A mysterious security breach has led the federal government to shut down its online pay system, affecting some 320,000 public servants.

The system was pulled offline for "urgent" repairs on April 4 after officials discovered the privacy of eight account-holders had been breached.

Pay is still being deposited as scheduled in employees' bank accounts.

But electronic paystubs with information about basic salary, overtime, bonuses, reimbursement of travel expenses and other key data has been unavailable for more than two weeks.

The glitch affects virtually every federal department, from Health Canada to Public Works itself, which operates the self-serve online system for all government employees.

A spokesman said it's still not known when the problem will be rectified.

"We are developing solutions to remedy the problem," said Sebastien Bois of the Public Works Department. "Officials are working to restore service as soon as possible."

Bois said the affected system, known as the Compensation Web Application or CWA, was set up in 2005 and has never been offline for so long.

Employees who need information from their electronic paystubs have been told to contact to their local payroll officials.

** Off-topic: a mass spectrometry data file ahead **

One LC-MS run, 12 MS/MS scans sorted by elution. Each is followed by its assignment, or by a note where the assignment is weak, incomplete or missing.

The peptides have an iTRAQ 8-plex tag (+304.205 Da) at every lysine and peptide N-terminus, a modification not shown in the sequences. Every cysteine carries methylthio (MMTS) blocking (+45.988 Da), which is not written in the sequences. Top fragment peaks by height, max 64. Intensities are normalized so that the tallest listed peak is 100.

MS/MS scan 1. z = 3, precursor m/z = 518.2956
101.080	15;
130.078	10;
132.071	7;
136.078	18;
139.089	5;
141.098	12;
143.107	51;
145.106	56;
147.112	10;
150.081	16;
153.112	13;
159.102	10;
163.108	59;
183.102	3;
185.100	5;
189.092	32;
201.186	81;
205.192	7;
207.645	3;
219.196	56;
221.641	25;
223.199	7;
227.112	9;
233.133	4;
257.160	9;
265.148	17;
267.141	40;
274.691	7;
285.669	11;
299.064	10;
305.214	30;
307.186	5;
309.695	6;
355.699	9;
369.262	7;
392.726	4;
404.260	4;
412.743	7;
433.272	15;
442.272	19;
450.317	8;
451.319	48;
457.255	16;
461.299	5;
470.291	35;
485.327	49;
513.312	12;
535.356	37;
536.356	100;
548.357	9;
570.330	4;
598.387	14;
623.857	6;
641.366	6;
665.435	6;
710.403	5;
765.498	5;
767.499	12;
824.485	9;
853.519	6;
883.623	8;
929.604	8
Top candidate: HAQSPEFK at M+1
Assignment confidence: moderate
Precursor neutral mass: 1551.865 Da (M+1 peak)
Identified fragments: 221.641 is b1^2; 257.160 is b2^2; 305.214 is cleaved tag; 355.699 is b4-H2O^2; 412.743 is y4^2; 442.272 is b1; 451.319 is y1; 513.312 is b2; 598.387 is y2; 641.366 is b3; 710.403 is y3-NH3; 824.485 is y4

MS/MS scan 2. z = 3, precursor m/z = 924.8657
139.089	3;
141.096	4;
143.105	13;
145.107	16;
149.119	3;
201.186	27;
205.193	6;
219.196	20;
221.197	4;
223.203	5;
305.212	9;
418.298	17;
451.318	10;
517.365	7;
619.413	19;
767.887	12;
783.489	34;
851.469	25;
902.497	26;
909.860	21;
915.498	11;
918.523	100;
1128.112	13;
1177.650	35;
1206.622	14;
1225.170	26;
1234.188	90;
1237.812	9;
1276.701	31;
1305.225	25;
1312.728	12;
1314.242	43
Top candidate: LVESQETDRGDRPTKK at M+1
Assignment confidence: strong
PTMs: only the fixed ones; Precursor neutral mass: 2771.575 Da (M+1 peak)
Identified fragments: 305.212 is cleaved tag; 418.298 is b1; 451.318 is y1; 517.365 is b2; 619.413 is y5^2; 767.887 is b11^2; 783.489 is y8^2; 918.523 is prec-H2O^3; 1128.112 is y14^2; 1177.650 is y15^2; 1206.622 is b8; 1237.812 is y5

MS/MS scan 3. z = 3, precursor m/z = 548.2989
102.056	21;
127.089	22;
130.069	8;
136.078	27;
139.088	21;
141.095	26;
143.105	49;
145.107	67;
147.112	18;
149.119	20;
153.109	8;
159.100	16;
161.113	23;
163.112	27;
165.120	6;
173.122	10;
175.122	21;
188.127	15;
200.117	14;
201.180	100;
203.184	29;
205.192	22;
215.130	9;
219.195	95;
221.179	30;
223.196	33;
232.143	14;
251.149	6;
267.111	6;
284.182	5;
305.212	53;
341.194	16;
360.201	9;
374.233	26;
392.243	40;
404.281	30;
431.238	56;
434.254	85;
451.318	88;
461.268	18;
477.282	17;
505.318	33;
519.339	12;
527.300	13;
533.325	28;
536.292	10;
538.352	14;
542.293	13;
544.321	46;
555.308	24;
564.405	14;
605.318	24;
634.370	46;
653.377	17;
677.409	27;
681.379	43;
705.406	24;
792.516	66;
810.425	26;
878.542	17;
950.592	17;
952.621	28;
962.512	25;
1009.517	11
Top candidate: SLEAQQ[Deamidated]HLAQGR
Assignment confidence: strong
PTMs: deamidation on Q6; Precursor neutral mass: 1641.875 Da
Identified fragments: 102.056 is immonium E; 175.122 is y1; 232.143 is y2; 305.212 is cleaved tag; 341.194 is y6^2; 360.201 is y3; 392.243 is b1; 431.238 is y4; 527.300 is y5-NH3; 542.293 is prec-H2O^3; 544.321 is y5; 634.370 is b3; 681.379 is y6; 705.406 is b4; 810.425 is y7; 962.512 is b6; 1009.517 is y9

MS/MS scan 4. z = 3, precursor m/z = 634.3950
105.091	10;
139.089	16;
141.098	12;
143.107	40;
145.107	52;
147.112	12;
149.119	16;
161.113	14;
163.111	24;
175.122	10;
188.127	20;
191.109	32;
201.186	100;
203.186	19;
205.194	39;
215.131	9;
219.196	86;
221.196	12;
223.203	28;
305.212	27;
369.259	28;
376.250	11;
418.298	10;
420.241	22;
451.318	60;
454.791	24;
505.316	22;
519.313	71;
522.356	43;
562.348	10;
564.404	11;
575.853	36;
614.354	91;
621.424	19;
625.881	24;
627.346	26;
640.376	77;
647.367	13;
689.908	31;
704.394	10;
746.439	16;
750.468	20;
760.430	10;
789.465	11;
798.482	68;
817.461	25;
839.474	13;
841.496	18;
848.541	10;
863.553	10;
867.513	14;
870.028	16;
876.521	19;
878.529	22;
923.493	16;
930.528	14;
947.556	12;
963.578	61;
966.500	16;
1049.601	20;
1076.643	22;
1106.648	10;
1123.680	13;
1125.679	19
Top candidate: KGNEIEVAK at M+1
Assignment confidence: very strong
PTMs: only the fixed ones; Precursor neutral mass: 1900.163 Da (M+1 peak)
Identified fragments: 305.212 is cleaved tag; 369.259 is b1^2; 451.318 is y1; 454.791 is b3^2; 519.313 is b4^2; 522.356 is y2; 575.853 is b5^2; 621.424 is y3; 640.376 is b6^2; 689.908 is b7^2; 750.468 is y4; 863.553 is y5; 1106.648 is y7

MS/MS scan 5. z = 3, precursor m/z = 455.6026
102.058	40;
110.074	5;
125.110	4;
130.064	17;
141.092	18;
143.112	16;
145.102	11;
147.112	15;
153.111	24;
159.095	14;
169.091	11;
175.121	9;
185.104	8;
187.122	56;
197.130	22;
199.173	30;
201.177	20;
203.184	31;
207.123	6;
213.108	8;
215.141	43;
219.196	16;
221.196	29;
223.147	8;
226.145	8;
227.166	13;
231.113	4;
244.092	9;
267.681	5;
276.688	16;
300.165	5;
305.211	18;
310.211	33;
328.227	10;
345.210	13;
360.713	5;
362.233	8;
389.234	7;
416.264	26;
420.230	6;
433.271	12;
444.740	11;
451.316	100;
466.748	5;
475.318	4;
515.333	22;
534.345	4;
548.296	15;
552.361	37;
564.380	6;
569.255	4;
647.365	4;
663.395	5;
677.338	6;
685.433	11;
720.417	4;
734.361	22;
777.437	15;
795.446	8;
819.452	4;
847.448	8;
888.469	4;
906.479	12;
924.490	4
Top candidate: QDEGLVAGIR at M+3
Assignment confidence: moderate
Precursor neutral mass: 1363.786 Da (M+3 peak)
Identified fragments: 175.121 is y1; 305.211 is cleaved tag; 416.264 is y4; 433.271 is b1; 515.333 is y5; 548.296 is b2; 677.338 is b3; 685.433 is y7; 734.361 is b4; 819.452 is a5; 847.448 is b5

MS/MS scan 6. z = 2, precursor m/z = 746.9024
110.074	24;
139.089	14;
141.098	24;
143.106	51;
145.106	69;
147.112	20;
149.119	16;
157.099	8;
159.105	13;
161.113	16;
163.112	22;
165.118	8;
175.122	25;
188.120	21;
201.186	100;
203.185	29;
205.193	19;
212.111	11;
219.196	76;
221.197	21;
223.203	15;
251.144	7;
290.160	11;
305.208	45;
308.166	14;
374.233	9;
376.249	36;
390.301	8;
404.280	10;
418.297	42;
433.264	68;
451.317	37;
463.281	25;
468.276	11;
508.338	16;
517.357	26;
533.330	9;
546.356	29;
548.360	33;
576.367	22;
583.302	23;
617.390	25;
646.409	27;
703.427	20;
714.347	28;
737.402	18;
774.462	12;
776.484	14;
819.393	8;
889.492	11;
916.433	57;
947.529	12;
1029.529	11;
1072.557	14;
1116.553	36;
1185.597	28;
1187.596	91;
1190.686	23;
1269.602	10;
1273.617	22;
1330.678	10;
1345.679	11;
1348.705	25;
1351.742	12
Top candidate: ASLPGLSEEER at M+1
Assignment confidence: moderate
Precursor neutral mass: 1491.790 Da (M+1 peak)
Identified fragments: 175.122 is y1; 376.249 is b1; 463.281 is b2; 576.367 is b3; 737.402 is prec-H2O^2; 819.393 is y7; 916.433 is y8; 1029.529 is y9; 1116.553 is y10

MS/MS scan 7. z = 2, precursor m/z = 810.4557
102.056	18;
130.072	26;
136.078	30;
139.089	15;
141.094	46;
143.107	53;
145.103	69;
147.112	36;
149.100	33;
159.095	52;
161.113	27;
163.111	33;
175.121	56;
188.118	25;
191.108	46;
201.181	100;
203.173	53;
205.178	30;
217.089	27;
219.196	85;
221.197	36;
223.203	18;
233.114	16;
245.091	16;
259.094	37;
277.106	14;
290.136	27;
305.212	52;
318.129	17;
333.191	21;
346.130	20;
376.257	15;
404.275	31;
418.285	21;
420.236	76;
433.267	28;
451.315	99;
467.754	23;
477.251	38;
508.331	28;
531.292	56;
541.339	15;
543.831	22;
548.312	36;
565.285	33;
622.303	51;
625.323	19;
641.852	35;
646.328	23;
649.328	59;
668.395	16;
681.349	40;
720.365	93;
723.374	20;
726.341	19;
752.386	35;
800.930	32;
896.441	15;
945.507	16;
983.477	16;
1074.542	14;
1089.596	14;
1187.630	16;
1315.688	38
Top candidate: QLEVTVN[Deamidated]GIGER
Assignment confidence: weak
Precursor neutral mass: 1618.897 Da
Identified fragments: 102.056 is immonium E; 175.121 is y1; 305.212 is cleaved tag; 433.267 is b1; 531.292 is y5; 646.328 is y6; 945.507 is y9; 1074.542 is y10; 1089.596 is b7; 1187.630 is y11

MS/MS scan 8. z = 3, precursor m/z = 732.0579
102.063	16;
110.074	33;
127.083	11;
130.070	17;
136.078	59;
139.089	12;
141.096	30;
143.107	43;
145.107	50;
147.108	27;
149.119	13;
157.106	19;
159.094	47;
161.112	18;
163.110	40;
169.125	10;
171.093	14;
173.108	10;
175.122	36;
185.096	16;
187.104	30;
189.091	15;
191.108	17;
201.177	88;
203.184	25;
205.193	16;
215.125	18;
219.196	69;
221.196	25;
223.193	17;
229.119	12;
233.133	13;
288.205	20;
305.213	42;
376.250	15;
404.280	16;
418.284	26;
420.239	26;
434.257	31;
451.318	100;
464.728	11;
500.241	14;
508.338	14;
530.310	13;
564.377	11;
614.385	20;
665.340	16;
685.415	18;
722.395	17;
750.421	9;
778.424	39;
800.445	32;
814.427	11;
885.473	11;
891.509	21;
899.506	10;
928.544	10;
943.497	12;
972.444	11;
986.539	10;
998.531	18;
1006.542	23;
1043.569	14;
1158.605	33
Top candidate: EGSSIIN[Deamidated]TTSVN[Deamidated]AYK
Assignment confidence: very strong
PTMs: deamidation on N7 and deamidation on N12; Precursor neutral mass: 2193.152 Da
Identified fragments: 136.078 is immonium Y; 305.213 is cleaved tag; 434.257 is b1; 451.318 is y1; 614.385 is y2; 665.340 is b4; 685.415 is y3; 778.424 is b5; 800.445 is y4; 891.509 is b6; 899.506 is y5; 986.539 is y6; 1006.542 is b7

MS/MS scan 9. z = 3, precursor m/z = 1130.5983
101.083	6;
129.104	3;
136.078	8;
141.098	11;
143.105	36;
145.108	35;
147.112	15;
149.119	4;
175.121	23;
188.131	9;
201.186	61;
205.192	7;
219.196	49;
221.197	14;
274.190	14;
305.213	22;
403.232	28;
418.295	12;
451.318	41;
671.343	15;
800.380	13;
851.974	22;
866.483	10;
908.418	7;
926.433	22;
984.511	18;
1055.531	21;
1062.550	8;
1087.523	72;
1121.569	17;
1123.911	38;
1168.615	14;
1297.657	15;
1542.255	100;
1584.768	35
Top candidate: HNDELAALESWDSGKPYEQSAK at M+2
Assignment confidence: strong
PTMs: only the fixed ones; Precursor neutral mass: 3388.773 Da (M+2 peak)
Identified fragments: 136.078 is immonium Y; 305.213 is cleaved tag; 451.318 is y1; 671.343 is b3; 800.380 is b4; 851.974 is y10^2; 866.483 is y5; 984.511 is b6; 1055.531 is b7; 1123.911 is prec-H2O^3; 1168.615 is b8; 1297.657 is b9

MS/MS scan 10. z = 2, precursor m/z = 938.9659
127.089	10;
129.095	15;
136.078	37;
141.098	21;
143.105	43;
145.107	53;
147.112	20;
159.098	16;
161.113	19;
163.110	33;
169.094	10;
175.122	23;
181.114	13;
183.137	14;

Software not to blame: official

Bois was not immediately able to describe how the problem occurred or what personal information may have been put at risk, but suggested the software and systems were not primarily at fault.

"The errors were not due to the CWA itself, but rather due to the manual processes involved," he said Monday.

Last spring, Auditor General Sheila Fraser reported that Public Works had completed an internal risk assessment that found the department's pay and pension systems "were close to imminent collapse, and compensation specialists were leaving as a result."

Fraser noted the department had begun a project to modernize its systems, though she did not audit them.

On the other hand, Public Works last year completed a so-called privacy impact assessment on its online paystub service that found it was at low risk of breaching workers' privacy. The assessment was approved by the privacy commissioner's office.

In January this year, the federal Finance Department and Treasury Board of Canada were hit by a cyber-attack that forced both departments off the Internet in the crucial run-up to the federal budget.

Several reports based on unidentified sources claimed China was the source of the attacks, though the Chinese government vigorously denied it was involved.